Downtown Parks as Economic Development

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centercityparkDowntown revitalization takes many forms, and for some cities downtown parks are a major catalyst for redevelopment. From New York’s Central Park to Greensboro’s Central City Park, parks have not only provided open green space for recreation and community gatherings, but have also fostered interest from private developers in adjacent properties. Parks can become a central amenity for urban development and are often attributed to several economic benefits, including:

  • Increased property values;
  • New real estate development;
  • Increased public safety;
  • New spending locally and will supporting businesses;
  • Resident and business attraction; and
  • Increased mental and physical health.

These economic benefits are justification for many communities to pursue park development as a driver for economic development. For example, with Cincinnati’s Washington Park, a recent Governing.com article connected the redevelopment of the park to the rebirth of a distressed downtown neighborhood. The park’s $8 million renovation is cited as the catalyst for nearly $500 million in investment in the last ten years.

However, in order to realize these benefits, having a strong management and operations plan in place prior to development is crucial for success. As a result, we will explore key components and tools that local governments and community organizations should consider in accordance with a 2008 Trust for Public Land report on management structures and funding methods for downtown parks. (Note: The Trust for Public Land report linked here was not written specifically for North Carolina, so while general funding tools described are available within the state, the legal authority and implementation for a municipality or state may differ.)

Capital Funding is the start-up funding sources for construction or renovation of the park, which might include contributions from private sources, local general obligation bonds, state capital investments, or grants. Some examples are summarized below.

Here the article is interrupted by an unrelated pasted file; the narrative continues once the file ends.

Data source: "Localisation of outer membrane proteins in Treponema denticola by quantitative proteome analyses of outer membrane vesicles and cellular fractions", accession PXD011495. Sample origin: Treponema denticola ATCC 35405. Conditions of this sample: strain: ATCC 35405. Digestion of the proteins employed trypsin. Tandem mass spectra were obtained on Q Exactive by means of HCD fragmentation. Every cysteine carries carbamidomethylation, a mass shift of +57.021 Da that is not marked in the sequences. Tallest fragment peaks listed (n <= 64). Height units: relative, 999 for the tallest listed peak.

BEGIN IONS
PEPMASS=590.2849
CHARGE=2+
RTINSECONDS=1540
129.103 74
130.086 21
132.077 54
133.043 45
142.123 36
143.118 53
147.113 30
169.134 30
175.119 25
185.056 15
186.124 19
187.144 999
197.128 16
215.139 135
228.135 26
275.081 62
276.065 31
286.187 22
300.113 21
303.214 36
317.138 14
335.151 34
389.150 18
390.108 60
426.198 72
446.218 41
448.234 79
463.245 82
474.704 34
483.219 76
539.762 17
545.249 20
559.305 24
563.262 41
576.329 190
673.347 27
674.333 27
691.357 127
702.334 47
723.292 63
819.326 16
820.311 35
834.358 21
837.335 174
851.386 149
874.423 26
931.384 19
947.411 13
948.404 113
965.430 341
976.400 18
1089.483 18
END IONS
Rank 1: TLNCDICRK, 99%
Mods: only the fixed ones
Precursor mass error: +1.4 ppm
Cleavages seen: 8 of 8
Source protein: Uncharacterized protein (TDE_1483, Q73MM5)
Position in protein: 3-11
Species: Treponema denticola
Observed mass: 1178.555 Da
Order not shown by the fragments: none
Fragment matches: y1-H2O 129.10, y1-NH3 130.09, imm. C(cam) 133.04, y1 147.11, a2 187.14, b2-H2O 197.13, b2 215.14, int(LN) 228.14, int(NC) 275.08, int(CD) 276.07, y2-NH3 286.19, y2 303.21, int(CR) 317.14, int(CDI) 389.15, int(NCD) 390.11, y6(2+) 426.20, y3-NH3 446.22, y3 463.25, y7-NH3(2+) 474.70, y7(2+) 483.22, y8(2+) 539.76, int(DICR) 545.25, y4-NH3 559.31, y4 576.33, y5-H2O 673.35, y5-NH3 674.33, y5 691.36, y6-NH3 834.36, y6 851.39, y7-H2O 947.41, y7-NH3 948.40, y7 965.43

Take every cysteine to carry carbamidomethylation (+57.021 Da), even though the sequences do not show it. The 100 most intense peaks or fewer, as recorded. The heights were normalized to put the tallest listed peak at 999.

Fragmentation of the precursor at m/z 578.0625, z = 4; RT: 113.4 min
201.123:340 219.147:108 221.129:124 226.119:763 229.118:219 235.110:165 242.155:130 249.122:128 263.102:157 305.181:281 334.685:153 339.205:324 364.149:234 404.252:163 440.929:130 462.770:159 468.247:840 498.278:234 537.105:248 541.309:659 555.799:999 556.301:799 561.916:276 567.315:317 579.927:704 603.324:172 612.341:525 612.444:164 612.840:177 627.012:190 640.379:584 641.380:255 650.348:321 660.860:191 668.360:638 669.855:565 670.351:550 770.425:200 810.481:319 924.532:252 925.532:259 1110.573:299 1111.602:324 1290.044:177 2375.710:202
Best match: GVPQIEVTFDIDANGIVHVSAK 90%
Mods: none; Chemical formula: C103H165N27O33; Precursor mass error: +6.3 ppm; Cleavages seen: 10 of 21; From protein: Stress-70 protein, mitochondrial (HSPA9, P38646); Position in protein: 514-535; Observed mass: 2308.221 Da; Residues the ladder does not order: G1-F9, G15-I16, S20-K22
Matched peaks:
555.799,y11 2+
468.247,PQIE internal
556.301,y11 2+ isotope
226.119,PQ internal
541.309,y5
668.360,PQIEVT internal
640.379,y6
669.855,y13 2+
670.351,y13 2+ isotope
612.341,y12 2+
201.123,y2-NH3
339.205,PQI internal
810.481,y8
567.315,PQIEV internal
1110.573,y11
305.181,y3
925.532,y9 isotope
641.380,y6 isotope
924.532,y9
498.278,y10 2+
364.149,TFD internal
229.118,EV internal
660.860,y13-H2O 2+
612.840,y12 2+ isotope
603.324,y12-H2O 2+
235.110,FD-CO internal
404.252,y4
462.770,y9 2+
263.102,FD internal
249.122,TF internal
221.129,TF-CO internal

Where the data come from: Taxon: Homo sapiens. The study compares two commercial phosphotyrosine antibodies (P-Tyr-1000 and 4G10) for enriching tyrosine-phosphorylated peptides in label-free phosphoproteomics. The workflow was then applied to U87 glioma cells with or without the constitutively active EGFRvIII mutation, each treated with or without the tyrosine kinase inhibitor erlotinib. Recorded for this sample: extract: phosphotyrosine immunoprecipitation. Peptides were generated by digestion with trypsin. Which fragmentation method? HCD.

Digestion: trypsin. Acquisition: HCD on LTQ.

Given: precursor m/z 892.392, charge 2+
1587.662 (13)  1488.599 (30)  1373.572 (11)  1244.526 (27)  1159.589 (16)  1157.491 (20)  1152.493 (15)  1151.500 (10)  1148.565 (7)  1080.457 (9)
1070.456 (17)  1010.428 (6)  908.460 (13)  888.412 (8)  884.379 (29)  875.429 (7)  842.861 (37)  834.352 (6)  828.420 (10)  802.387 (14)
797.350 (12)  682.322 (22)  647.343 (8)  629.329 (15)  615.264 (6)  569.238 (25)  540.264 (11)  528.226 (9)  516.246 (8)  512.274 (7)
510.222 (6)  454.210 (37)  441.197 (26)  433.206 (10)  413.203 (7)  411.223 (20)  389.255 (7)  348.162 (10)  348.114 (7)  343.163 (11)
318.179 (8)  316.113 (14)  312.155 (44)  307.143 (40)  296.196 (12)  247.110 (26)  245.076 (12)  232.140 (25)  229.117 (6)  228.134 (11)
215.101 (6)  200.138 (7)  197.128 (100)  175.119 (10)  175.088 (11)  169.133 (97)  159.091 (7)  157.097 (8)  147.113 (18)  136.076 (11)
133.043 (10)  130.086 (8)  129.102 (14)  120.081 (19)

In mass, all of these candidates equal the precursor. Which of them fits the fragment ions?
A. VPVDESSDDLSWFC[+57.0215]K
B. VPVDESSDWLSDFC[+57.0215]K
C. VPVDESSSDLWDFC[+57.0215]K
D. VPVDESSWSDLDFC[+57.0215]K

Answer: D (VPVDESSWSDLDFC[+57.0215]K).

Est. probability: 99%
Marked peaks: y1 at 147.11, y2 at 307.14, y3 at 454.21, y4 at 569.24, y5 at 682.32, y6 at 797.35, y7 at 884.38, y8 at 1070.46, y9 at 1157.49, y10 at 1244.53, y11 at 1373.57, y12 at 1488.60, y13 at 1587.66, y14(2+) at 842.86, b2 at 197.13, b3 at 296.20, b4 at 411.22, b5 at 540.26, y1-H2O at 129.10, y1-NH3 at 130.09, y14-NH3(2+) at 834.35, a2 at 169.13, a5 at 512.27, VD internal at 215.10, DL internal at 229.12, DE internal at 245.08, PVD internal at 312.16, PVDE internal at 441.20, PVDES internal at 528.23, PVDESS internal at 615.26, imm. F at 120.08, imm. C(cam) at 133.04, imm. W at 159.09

Method Example
Borrowing General Bonds, Revenue Bonds
Special Taxing Districts Tax Increment Financing
Taxes from Development Park Dedication Fee, Incentives and Negotiations with Developers
Contractual Revenue User Fee, Concessions, Leasing Arrangements, Advertising
Grants & Contracts Sales Tax Revenue; Federal, State, or Local grants

Operational Funding is the ongoing financial resources to maintain the park operations. Options might include general appropriations from the local government, private donations, fees, or special service district funding. Some examples are summarized below.

Method Example
Traditional Tax-Generated income Property Tax, Sales and Use tax, Income Tax
Special Taxing Districts Special Assessment Improvement District, Municipal Service District
Private Contributions Sponsorships, Naming Rights, Conservancies/ “Friends of…” Group, Volunteer Program

Ownership and Management is dependent on the preferences of the leading entities in each community. Methods and descriptions are summarized in the chart below.

Method Description Funding Source
City Park Agency Elected board with employees Taxes or agency revenues
City Department Department of Public Works or Parks & Recreation Taxes or other city funding
Other Government Agency County, special purpose agency Taxes or fees
Non-profit Organization Organization set up exclusively to manage the park through a contractual arrangement Donations, endowments, government agency contributions
Business Improvement District (Municipal Service District) Non-profit that manages a park under contract with the city Fees from property owners within the district
Public-Private Partnership Collaboration between a nonprofit and government agency Combination of nonprofit and government agency revenue

From this overview, it is evident that the construction and management of urban parks present great opportunities that may require unique strategies for implementation. Greensboro, North Carolina’s Center City Park and Roanoke, Virginia’s Elmwood Park are two examples of local municipalities that redeveloped parks in their downtown. In Greensboro, a public-private partnership between the City of Greensboro, Action Greensboro, and two local foundations constructed the Center City Park in 2006. Capital funding for the park came from private donations to support land acquisition and construction costs. Operational funding is provided by annual contributions from the City of Greensboro and the downtown business improvement district (or municipal service district). In Roanoke, redevelopment of Elmwood Park was envisioned and managed by the City’s Parks and Recreation Department. The City of Roanoke issued general obligation bonds to fund the construction of the park and currently operates the park from the City’s general fund.

Roanoke and Greensboro provide two distinct examples of strategies for operating and managing catalytic downtown parks. Additionally, the Trust for Public Land is an excellent national resource for additional information on specific parks, but also the economic benefits that can be realized by providing additional green space in urban communities.

Maggie Parker is a candidate for the Master of Public Administration and Master of City and Regional Planning graduate degrees at UNC-Chapel Hill. She is also a Community Revitalization Fellow with the Development Finance Initiative. 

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